My friend said:
I went to a special noon-hour service at a local church. At one point, the pastor had all attendants approach the front area and kneel. He then went around, placing his hands on each head, saying, "By the commandment of Jesus Christ, I forgive you all your sins." It was very different from what I'm used to as a lifelong Mormon, and as I watched it happen to several others I had mixed feelings. Then those words were uttered to me, and I felt God's love at that very moment.
My response was:
That sounds like a very sincere and affirming service - but it is an example of a religious tradition I simply can't accept personally (the feeling of love which accompanied it, notwithstanding). I understand and don't question that someone with a repentant heart can feel the Spirit in that situation testifying of God's love, but the practice itself is one I instinctively question - and I don't like it after considering it. All of us have something about Mormon culture that bothers us, and this is something about that other culture that bothers me.
1) I don't like the idea that a mortal can forgive sins someone commits against someone else. Someone who has not been harmed in a real way has no business, in my opinion, saying they forgive someone. To me, that cheapens the real, often deep, pain sin can cause in the victim's life. Forgiveness, I believe, carries with it the assumption of harm in some way - and only the harmed have the right to forgive.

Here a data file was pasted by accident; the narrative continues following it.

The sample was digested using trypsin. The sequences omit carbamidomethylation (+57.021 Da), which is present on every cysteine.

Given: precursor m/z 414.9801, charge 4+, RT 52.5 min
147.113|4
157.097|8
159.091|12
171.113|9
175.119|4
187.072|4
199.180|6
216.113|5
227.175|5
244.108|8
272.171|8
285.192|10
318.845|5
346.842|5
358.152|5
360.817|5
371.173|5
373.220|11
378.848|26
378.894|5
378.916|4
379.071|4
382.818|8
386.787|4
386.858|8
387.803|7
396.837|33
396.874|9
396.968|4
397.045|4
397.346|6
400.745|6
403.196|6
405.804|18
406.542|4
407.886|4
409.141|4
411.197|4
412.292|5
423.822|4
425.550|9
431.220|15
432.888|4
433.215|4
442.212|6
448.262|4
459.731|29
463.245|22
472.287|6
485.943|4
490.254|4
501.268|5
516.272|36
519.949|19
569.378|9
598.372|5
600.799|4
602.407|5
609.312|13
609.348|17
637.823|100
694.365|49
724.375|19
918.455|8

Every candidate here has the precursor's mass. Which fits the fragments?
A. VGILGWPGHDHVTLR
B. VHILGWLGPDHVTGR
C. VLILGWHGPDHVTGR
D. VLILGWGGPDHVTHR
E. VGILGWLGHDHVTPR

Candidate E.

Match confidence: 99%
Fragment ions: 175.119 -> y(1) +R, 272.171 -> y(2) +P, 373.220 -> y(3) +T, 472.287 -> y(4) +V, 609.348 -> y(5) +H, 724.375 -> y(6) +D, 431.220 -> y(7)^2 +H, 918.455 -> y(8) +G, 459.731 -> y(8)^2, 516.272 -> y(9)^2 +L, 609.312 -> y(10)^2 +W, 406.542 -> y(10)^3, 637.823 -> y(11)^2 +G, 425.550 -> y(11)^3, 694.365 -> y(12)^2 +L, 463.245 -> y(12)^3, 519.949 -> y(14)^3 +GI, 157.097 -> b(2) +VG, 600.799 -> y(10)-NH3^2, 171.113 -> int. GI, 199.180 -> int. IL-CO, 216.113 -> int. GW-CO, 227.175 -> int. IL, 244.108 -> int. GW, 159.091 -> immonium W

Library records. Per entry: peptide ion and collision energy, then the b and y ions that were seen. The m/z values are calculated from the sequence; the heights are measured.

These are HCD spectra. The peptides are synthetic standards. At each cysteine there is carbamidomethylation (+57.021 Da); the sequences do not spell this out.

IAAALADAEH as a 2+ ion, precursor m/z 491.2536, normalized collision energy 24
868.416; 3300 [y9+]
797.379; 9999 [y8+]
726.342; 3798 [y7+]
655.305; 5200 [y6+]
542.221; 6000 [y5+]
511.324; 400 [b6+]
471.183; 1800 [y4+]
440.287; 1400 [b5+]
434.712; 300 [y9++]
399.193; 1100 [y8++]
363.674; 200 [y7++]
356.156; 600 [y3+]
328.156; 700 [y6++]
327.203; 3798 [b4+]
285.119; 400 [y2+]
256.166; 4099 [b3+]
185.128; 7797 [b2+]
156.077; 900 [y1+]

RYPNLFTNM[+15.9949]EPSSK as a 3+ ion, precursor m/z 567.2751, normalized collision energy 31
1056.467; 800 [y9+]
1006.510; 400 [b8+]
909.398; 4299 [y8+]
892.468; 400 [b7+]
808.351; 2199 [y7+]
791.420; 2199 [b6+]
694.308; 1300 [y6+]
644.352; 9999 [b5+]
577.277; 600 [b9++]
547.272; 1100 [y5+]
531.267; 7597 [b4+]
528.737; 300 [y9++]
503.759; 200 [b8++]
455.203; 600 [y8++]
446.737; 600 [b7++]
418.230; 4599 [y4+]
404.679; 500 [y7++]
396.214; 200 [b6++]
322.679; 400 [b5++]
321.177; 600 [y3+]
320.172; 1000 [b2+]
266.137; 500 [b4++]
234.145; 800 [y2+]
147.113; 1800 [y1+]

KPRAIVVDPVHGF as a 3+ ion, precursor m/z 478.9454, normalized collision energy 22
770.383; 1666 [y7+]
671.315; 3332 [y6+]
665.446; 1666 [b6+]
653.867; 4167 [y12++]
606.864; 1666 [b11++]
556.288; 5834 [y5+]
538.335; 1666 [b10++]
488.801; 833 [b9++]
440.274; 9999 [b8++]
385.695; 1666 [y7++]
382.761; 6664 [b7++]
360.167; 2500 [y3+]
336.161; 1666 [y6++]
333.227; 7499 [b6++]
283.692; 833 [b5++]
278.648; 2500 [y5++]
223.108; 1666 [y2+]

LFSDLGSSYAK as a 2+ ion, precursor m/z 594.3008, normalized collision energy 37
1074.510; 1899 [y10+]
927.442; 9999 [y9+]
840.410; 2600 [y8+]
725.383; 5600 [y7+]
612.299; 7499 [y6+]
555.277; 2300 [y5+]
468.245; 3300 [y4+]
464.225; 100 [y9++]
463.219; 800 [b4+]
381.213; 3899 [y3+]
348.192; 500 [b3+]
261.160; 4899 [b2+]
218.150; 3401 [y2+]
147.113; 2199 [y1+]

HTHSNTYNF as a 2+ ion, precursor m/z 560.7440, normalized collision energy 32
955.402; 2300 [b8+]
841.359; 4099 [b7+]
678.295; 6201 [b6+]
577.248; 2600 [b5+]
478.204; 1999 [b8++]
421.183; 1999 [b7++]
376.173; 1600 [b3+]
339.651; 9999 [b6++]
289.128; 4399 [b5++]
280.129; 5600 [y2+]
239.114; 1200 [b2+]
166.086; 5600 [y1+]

2) I don't like the idea that someone who often has no idea what sins someone has committed can say, "I forgive your sins." What if there was a congregant who was sexually abusing his children? What if there was someone who refused to pay child support? What if there was someone who was physically abusing his or her spouse? What if there was a habitual adulterer? What if the person simply was not repentant in any way?
3) I really do believe in the concept and principle of repentance as one of the core aspects of the Gospel of Jesus Christ, and such a practice, in theory, destroys that need. At least in Catholicism, there is a foundation of confession; in the case you described, there doesn't seem to be any "condition" on the forgiveness - and that is really, really "wrong" to me.
In summary, I get it that it can be a wonderful experience for someone who is humble and has a broken heart and contrite spirit, and I get it that it might be considered symbolic in that tradition - but it might not, and, taken literally, I really don't like a mortal forgiving sins about which he doesn't know and for which the sinner doesn't have a repentant heart.